Devotion to a Glorious Past

Winnie Davis, the daughter of Jefferson Davis, President of the Confederacy, died in 1898 in Rhode Island.  An elaborate public funeral procession was held in her honor, and a funeral train carried her body to Richmond, Virginia, stopping in various cities along the way to allow people to view the body.  A similar, slightly smaller, […]

Read more "Devotion to a Glorious Past"

A Call for Empathy

The Huffington Post is a favorite blog of mine, so when in the course of my surfing I ran across Jeffrey Kaye’s February 25th article, “Short Memories: Jews and Immigration,” I thought it was a really timely post given last week’s discussion. Kaye’s thesis is simple but hardly without controversy, “that the Jewish immigration experience […]

Read more "A Call for Empathy"

Sara Smolinsky v. Rebecca Rubin

“When you choose an American Girl doll, you’ll discover a new world of imagination. That’s because each character stars in unique stories of courage, loyalty, compassion, and leadership. Learn how the challenges and joys of growing up in another era still relate to girls in 2010. Explore books and products developed to encourage play and […]

Read more "Sara Smolinsky v. Rebecca Rubin"

This week 2/17

For those outside the class who are interested in joining the conversation online, this week we are reading: Anzia Yezierska’s 1925 novel, Bread Givers, which tells the story of Sara Smolinsky, a Jewish immigrant girl struggling to make her way in the world. Two articles from The Public Historian. — Ruth J. Abram, “Kitchen Conversations: […]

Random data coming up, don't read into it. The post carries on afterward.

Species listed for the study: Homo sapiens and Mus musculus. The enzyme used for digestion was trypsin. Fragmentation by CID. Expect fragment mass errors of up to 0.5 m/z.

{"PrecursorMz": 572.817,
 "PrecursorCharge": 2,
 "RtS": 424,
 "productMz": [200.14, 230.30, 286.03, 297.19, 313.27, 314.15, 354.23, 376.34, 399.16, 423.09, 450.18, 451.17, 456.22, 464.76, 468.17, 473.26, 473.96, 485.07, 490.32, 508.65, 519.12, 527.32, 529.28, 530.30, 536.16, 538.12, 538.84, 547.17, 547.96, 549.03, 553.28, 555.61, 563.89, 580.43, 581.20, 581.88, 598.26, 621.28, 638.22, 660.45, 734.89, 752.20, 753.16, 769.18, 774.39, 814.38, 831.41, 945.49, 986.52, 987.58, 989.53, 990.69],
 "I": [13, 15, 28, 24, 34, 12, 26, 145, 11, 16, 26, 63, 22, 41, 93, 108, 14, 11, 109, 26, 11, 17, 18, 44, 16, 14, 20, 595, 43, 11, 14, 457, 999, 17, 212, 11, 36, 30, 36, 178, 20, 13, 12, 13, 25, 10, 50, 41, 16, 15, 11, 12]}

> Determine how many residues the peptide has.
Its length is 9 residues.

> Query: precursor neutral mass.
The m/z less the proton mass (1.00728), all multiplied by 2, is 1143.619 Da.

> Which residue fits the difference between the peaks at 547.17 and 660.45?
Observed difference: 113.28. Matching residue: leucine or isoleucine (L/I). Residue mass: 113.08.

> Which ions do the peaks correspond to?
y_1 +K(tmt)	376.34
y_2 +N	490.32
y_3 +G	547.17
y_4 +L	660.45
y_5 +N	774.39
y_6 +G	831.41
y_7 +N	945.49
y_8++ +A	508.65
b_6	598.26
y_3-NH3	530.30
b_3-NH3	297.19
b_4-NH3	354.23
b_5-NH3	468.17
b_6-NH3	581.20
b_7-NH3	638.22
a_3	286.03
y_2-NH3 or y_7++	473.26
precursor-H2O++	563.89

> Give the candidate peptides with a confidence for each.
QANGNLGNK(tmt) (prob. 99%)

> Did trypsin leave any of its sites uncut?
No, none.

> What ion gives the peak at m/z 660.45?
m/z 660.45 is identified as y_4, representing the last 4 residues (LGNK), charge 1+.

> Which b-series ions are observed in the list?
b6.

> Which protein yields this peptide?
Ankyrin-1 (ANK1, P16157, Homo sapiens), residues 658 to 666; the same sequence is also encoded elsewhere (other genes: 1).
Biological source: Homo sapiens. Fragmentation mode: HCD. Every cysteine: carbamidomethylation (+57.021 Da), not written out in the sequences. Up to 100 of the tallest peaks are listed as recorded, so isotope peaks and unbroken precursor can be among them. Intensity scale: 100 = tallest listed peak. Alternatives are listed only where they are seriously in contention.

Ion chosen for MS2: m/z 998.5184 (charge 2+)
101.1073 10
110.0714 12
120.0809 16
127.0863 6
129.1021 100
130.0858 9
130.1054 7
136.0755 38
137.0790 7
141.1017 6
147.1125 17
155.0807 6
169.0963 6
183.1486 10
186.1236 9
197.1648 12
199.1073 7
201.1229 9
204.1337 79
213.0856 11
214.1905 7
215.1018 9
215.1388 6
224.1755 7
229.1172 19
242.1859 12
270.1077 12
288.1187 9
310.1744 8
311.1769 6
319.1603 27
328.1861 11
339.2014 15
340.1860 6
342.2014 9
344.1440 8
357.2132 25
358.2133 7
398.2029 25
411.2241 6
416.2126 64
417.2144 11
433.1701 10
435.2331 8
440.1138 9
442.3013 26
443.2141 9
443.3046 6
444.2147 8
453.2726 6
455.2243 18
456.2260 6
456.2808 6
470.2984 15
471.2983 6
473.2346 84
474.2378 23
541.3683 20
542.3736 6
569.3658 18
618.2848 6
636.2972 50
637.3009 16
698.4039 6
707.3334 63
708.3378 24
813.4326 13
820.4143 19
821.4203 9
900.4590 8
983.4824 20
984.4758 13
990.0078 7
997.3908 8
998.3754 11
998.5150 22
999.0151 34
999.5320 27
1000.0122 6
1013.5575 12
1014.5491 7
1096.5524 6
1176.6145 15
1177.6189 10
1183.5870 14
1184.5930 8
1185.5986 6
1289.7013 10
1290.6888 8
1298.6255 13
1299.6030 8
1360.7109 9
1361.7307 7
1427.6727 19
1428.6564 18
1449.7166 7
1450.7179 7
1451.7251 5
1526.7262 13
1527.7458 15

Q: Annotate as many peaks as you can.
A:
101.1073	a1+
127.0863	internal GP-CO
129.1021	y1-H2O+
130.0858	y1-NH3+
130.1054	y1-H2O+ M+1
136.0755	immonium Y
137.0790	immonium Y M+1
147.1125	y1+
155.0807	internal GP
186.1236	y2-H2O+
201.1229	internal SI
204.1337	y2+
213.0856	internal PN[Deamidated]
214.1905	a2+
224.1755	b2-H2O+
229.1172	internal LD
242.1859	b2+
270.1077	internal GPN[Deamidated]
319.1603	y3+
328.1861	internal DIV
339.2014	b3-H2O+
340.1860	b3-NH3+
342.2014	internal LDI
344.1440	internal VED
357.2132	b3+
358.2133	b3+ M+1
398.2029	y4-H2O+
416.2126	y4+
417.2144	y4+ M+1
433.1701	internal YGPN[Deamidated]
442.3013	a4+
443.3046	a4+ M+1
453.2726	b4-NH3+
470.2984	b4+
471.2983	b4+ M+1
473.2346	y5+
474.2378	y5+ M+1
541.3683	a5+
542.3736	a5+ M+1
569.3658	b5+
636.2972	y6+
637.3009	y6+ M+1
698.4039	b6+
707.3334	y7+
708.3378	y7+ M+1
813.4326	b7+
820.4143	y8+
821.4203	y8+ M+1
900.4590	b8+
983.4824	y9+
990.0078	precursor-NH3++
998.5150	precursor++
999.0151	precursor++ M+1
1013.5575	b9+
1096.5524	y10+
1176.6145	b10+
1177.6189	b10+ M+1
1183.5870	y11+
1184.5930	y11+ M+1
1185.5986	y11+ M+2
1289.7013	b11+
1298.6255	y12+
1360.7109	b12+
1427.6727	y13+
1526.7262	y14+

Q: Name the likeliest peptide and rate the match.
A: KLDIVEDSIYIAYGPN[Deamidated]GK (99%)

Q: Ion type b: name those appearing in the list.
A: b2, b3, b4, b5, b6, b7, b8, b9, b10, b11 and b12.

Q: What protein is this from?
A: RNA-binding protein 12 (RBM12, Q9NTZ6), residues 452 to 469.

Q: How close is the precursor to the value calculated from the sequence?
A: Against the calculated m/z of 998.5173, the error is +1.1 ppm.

Read more "This week 2/17"

Two Worlds, Two Identities: Tradition and Womanhood in Bread Givers

At first glance, I assumed that this week’s topic (immigrant communities) would be primarily a study of class, race, and religion. Therefore, it surprised me that upon completing Bread Givers, my strongest reaction came from a gendered perspective. Because of my perception of Judaism as fairly liberal in regard to women’s issues, I had not […]

Read more "Two Worlds, Two Identities: Tradition and Womanhood in Bread Givers"

As Yes said, “Move Me onto Any Black Square, Use Me Anytime You Want.” (Not really.)

Forgive my use of song lyrics, but it’s the first thing that popped into my head as I thought about this topic. In class on February 10, we talked about the similarities (if any) between Jack Johnson, the first African American heavyweight champion, and W.E.B. Du Bois. It all came down to masculinity. This doesn’t […]

Read more "As Yes said, “Move Me onto Any Black Square, Use Me Anytime You Want.” (Not really.)"

Du Bois the Blogger?

Our discussion this morning got me wondering, if W.E.B. Du Bois were alive today would he be a blogger?  As we were discussing what makes a good blog post, it occurred to me that Du Bois’s editorials from The Crisis fit the criteria perfectly.  Du Bois often used provocative titles and clear, focused writing to […]

Read more "Du Bois the Blogger?"